Silverton assembly plant gears up to roll out new Ford Ranger

While South Africans are anticipating the arrival of the new Ford Ranger, the Blue Oval is working around the clock in finalising the new bakkie’s production line.

The new Ranger, built at Ford’s assembly plant in Thailand, is already available in markets like Australia, but South Africans will have to wait for full-scale production to start at the Silverton assembly plant. The plant is in the final stages of a significant upgrade after receiving a R15.8-billion investment

A further R600-million investment was made to upgrade the Struandale engine plant in Gqeberha that produces powerplants for the Ford Ranger.

The engine plant will produce a new 3.0-litre V6 turbodiesel engine alongside the 2.0-litre single and bi-turbo engines and 2.2-litre and 3.2-litre Duratorq mills.

Large-scale upgrades

“Around R10.3 billion has gone directly into our Ford operations, including our first in-house stamping plant, a completely new body shop, and the total transformation of our trim, chassis and final line,” says Ockert Berry, Vice-President of Operations at Ford South Africa.

“We have also built our own frame line in the Tshwane Automotive Special Economic Zone adjacent to the plant, which is the only Ford-owned and operated facility of its kind in the world.”

The stamping plant is a first for Ford in South Africa. It measures 10 320 square metres and features five tandem presses which stamp flat metal sheets into various inner and outer body panels.

An aerial view of the Silverton assembly plant where the Ford Ranger is built.

Once completed, the plant will be capable of producing up the 200 000 units of the new Ford Ranger annually for the local market and export to over 100 countries.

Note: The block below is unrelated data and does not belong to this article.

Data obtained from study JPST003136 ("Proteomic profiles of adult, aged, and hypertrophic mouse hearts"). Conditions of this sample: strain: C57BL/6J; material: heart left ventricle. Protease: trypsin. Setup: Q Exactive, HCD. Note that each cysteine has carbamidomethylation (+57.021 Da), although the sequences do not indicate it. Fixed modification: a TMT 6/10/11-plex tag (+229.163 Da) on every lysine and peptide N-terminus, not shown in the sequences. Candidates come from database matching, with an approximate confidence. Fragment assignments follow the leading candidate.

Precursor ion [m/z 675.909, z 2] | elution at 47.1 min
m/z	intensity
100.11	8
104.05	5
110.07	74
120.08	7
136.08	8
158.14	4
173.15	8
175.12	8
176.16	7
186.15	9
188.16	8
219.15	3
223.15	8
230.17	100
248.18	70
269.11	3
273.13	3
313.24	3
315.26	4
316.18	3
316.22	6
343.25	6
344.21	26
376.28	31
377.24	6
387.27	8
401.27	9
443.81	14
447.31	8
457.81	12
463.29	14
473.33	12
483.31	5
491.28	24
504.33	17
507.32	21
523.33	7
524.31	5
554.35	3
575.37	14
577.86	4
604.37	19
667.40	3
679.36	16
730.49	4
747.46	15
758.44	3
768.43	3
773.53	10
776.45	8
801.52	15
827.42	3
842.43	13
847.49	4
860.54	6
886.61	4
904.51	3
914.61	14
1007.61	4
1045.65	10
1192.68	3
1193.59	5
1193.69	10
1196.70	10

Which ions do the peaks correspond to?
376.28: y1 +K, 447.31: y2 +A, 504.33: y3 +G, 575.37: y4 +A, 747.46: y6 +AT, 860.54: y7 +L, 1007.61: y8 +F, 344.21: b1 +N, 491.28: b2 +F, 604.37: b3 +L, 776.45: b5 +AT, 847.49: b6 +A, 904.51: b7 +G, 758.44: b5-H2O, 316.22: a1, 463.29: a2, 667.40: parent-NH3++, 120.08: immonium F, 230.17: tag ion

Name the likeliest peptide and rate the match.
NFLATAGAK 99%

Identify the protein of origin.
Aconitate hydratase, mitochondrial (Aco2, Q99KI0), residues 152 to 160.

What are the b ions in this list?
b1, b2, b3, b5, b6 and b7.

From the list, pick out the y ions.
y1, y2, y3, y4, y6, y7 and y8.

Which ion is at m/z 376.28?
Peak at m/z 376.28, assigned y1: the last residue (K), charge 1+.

It will build left and right-hand drive Ford Rangers in single cab, extended cab and double cab body styles, but not Everests. The new Everest, expected to be launched locally after the new Ranger, will be imported from Thailand.

First models of new Ford Ranger

While the plant is still building the current Ford Ranger, a variety of next-generation models have been produced in South African specification for testing purposes. These are referred to as tooling trial (TT) units and pre-empts preproduction models.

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“We have been encouraged by the quality of the components and vehicles produced during this initial TT phase, which has justified the scale of our investment and the mammoth job it required in building completely new facilities, as well as revamping our entire assembly line while continuing to build the current Ranger,” Berry adds.

“We are about to commence with our pre-production runs in preparation for launch later this year, and look forward to getting the amazing next-gen Ford Ranger out to our customers in South Africa and around the world.”

Silverton plant by the numbers

20: The tons every square metre of the Silverton stamping plant flooring is constructed to support30: The tons of excess steel removed from the stamping plant every day from the 272 tons that enter the facility493: The total number of robots in the body shop920: How many shipping containers carrying parts are currently stacked in the holding yard2 500: The pressure in tons the stamping plant’s draw press is capable of exerting7 070: How many different parts are used on the new Ford Ranger assembly line26 806: The total number of vehicle combinations the plant can build30 226: The number of solar panels in the plant’s parking terrain, which provide shade for 3 610 vehicles

For more information on the new Ford Ranger, visit the manufacturer’s website.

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